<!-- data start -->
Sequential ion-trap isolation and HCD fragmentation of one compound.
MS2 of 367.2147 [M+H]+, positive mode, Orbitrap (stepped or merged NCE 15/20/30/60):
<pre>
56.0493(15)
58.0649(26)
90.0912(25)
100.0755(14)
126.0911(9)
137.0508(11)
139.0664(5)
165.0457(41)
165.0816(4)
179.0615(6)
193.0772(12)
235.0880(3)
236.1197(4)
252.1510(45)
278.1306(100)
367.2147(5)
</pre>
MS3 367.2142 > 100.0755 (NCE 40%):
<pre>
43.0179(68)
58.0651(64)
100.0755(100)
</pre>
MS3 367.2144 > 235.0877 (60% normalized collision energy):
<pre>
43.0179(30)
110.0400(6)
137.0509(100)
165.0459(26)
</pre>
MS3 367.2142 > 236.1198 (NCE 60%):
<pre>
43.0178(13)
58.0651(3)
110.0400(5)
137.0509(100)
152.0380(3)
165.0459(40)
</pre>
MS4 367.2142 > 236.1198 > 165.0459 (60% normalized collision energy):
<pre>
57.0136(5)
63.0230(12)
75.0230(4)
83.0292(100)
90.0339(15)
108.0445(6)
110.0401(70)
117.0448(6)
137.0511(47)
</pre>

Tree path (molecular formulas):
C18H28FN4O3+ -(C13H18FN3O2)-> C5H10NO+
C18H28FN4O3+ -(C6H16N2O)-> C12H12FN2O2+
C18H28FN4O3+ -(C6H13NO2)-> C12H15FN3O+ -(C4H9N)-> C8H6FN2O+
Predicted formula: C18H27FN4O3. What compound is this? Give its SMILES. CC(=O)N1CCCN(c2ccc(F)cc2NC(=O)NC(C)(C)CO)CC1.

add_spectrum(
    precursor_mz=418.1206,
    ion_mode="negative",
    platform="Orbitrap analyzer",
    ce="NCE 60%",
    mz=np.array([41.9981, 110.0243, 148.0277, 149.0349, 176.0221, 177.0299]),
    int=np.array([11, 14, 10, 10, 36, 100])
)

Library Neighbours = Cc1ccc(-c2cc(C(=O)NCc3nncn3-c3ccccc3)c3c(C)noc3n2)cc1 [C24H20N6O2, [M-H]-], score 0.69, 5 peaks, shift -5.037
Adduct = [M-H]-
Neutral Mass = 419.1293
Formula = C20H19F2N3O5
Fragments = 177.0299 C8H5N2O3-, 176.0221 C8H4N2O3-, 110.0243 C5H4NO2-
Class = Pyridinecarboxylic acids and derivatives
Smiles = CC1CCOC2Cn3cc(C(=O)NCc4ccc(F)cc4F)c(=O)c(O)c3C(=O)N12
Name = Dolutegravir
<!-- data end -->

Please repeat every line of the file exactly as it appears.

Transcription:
Sequential ion-trap isolation and HCD fragmentation of one compound.
MS2 of 367.2147 [M+H]+, positive mode, Orbitrap (stepped or merged NCE 15/20/30/60):
<pre>
56.0493(15)
58.0649(26)
90.0912(25)
100.0755(14)
126.0911(9)
137.0508(11)
139.0664(5)
165.0457(41)
165.0816(4)
179.0615(6)
193.0772(12)
235.0880(3)
236.1197(4)
252.1510(45)
278.1306(100)
367.2147(5)
</pre>
MS3 367.2142 > 100.0755 (NCE 40%):
<pre>
43.0179(68)
58.0651(64)
100.0755(100)
</pre>
MS3 367.2144 > 235.0877 (60% normalized collision energy):
<pre>
43.0179(30)
110.0400(6)
137.0509(100)
165.0459(26)
</pre>
MS3 367.2142 > 236.1198 (NCE 60%):
<pre>
43.0178(13)
58.0651(3)
110.0400(5)
137.0509(100)
152.0380(3)
165.0459(40)
</pre>
MS4 367.2142 > 236.1198 > 165.0459 (60% normalized collision energy):
<pre>
57.0136(5)
63.0230(12)
75.0230(4)
83.0292(100)
90.0339(15)
108.0445(6)
110.0401(70)
117.0448(6)
137.0511(47)
</pre>

Tree path (molecular formulas):
C18H28FN4O3+ -(C13H18FN3O2)-> C5H10NO+
C18H28FN4O3+ -(C6H16N2O)-> C12H12FN2O2+
C18H28FN4O3+ -(C6H13NO2)-> C12H15FN3O+ -(C4H9N)-> C8H6FN2O+
Predicted formula: C18H27FN4O3. What compound is this? Give its SMILES. CC(=O)N1CCCN(c2ccc(F)cc2NC(=O)NC(C)(C)CO)CC1.

add_spectrum(
    precursor_mz=418.1206,
    ion_mode="negative",
    platform="Orbitrap analyzer",
    ce="NCE 60%",
    mz=np.array([41.9981, 110.0243, 148.0277, 149.0349, 176.0221, 177.0299]),
    int=np.array([11, 14, 10, 10, 36, 100])
)

Library Neighbours = Cc1ccc(-c2cc(C(=O)NCc3nncn3-c3ccccc3)c3c(C)noc3n2)cc1 [C24H20N6O2, [M-H]-], score 0.69, 5 peaks, shift -5.037
Adduct = [M-H]-
Neutral Mass = 419.1293
Formula = C20H19F2N3O5
Fragments = 177.0299 C8H5N2O3-, 176.0221 C8H4N2O3-, 110.0243 C5H4NO2-
Class = Pyridinecarboxylic acids and derivatives
Smiles = CC1CCOC2Cn3cc(C(=O)NCc4ccc(F)cc4F)c(=O)c(O)c3C(=O)N12
Name = Dolutegravir